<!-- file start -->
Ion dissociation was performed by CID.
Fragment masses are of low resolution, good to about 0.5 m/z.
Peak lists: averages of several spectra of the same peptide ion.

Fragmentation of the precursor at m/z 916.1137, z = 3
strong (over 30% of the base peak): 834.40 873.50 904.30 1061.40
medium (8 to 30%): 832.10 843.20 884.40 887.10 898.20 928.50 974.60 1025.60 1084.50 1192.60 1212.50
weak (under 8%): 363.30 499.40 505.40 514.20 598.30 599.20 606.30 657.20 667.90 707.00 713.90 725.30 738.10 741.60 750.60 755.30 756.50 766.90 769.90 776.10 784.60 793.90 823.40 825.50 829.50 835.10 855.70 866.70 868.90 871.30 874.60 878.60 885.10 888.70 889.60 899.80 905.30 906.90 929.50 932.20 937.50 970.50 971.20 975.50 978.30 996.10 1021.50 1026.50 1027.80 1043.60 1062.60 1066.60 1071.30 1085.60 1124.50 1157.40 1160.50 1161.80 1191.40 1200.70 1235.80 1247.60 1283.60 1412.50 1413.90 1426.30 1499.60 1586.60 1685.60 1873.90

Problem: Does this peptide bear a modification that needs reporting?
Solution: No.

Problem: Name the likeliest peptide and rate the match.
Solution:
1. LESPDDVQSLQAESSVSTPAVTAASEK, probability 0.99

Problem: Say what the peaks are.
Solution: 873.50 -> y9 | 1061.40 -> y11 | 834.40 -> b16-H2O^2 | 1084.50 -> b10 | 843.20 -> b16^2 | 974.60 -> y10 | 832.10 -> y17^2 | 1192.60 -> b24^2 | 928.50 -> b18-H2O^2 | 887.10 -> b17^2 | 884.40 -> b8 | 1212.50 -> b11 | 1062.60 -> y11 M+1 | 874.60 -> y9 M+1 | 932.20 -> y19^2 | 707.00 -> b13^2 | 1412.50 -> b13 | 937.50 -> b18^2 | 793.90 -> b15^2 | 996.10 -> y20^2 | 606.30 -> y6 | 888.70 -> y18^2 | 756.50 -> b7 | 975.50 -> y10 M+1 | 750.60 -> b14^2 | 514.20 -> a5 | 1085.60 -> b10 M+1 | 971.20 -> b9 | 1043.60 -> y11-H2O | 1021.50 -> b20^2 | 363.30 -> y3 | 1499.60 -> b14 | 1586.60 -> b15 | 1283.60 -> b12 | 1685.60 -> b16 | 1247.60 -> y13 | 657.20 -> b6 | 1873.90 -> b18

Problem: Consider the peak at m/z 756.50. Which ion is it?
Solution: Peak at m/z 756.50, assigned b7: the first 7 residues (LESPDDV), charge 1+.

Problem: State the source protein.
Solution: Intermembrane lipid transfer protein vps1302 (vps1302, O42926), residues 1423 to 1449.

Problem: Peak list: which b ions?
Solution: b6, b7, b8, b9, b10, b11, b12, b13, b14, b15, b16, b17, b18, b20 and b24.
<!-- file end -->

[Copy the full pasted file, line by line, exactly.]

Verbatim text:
Ion dissociation was performed by CID.
Fragment masses are of low resolution, good to about 0.5 m/z.
Peak lists: averages of several spectra of the same peptide ion.

Fragmentation of the precursor at m/z 916.1137, z = 3
strong (over 30% of the base peak): 834.40 873.50 904.30 1061.40
medium (8 to 30%): 832.10 843.20 884.40 887.10 898.20 928.50 974.60 1025.60 1084.50 1192.60 1212.50
weak (under 8%): 363.30 499.40 505.40 514.20 598.30 599.20 606.30 657.20 667.90 707.00 713.90 725.30 738.10 741.60 750.60 755.30 756.50 766.90 769.90 776.10 784.60 793.90 823.40 825.50 829.50 835.10 855.70 866.70 868.90 871.30 874.60 878.60 885.10 888.70 889.60 899.80 905.30 906.90 929.50 932.20 937.50 970.50 971.20 975.50 978.30 996.10 1021.50 1026.50 1027.80 1043.60 1062.60 1066.60 1071.30 1085.60 1124.50 1157.40 1160.50 1161.80 1191.40 1200.70 1235.80 1247.60 1283.60 1412.50 1413.90 1426.30 1499.60 1586.60 1685.60 1873.90

Problem: Does this peptide bear a modification that needs reporting?
Solution: No.

Problem: Name the likeliest peptide and rate the match.
Solution:
1. LESPDDVQSLQAESSVSTPAVTAASEK, probability 0.99

Problem: Say what the peaks are.
Solution: 873.50 -> y9 | 1061.40 -> y11 | 834.40 -> b16-H2O^2 | 1084.50 -> b10 | 843.20 -> b16^2 | 974.60 -> y10 | 832.10 -> y17^2 | 1192.60 -> b24^2 | 928.50 -> b18-H2O^2 | 887.10 -> b17^2 | 884.40 -> b8 | 1212.50 -> b11 | 1062.60 -> y11 M+1 | 874.60 -> y9 M+1 | 932.20 -> y19^2 | 707.00 -> b13^2 | 1412.50 -> b13 | 937.50 -> b18^2 | 793.90 -> b15^2 | 996.10 -> y20^2 | 606.30 -> y6 | 888.70 -> y18^2 | 756.50 -> b7 | 975.50 -> y10 M+1 | 750.60 -> b14^2 | 514.20 -> a5 | 1085.60 -> b10 M+1 | 971.20 -> b9 | 1043.60 -> y11-H2O | 1021.50 -> b20^2 | 363.30 -> y3 | 1499.60 -> b14 | 1586.60 -> b15 | 1283.60 -> b12 | 1685.60 -> b16 | 1247.60 -> y13 | 657.20 -> b6 | 1873.90 -> b18

Problem: Consider the peak at m/z 756.50. Which ion is it?
Solution: Peak at m/z 756.50, assigned b7: the first 7 residues (LESPDDV), charge 1+.

Problem: State the source protein.
Solution: Intermembrane lipid transfer protein vps1302 (vps1302, O42926), residues 1423 to 1449.

Problem: Peak list: which b ions?
Solution: b6, b7, b8, b9, b10, b11, b12, b13, b14, b15, b16, b17, b18, b20 and b24.